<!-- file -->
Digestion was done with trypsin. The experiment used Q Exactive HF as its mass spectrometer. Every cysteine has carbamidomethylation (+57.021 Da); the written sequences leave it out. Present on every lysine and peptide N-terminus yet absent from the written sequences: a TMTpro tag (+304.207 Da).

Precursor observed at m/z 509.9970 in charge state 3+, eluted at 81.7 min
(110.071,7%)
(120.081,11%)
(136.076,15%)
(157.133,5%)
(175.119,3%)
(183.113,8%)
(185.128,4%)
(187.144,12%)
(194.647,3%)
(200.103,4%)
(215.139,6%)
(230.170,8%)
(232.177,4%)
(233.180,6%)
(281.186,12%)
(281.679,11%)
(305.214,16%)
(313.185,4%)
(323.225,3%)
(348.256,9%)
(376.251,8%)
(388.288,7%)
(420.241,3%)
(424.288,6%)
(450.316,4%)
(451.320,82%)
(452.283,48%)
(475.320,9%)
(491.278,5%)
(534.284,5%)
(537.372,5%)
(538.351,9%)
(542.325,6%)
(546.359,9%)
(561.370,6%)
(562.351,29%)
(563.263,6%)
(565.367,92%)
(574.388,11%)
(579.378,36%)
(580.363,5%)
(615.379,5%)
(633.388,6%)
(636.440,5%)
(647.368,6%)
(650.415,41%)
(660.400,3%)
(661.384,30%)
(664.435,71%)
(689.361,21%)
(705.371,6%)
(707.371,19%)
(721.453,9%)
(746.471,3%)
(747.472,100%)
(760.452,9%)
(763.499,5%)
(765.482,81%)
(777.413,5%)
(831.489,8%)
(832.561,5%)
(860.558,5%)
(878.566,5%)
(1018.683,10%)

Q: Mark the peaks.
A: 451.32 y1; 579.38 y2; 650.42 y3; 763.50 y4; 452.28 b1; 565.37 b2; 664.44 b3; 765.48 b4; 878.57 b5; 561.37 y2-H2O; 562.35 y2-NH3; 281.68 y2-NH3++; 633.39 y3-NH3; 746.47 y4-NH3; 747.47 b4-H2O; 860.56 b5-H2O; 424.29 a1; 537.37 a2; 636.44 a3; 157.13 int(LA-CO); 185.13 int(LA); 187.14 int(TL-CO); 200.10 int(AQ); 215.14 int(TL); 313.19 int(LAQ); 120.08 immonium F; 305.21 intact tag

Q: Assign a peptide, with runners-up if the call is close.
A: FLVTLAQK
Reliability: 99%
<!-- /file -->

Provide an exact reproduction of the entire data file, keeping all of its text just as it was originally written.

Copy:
Digestion was done with trypsin. The experiment used Q Exactive HF as its mass spectrometer. Every cysteine has carbamidomethylation (+57.021 Da); the written sequences leave it out. Present on every lysine and peptide N-terminus yet absent from the written sequences: a TMTpro tag (+304.207 Da).

Precursor observed at m/z 509.9970 in charge state 3+, eluted at 81.7 min
(110.071,7%)
(120.081,11%)
(136.076,15%)
(157.133,5%)
(175.119,3%)
(183.113,8%)
(185.128,4%)
(187.144,12%)
(194.647,3%)
(200.103,4%)
(215.139,6%)
(230.170,8%)
(232.177,4%)
(233.180,6%)
(281.186,12%)
(281.679,11%)
(305.214,16%)
(313.185,4%)
(323.225,3%)
(348.256,9%)
(376.251,8%)
(388.288,7%)
(420.241,3%)
(424.288,6%)
(450.316,4%)
(451.320,82%)
(452.283,48%)
(475.320,9%)
(491.278,5%)
(534.284,5%)
(537.372,5%)
(538.351,9%)
(542.325,6%)
(546.359,9%)
(561.370,6%)
(562.351,29%)
(563.263,6%)
(565.367,92%)
(574.388,11%)
(579.378,36%)
(580.363,5%)
(615.379,5%)
(633.388,6%)
(636.440,5%)
(647.368,6%)
(650.415,41%)
(660.400,3%)
(661.384,30%)
(664.435,71%)
(689.361,21%)
(705.371,6%)
(707.371,19%)
(721.453,9%)
(746.471,3%)
(747.472,100%)
(760.452,9%)
(763.499,5%)
(765.482,81%)
(777.413,5%)
(831.489,8%)
(832.561,5%)
(860.558,5%)
(878.566,5%)
(1018.683,10%)

Q: Mark the peaks.
A: 451.32 y1; 579.38 y2; 650.42 y3; 763.50 y4; 452.28 b1; 565.37 b2; 664.44 b3; 765.48 b4; 878.57 b5; 561.37 y2-H2O; 562.35 y2-NH3; 281.68 y2-NH3++; 633.39 y3-NH3; 746.47 y4-NH3; 747.47 b4-H2O; 860.56 b5-H2O; 424.29 a1; 537.37 a2; 636.44 a3; 157.13 int(LA-CO); 185.13 int(LA); 187.14 int(TL-CO); 200.10 int(AQ); 215.14 int(TL); 313.19 int(LAQ); 120.08 immonium F; 305.21 intact tag

Q: Assign a peptide, with runners-up if the call is close.
A: FLVTLAQK
Reliability: 99%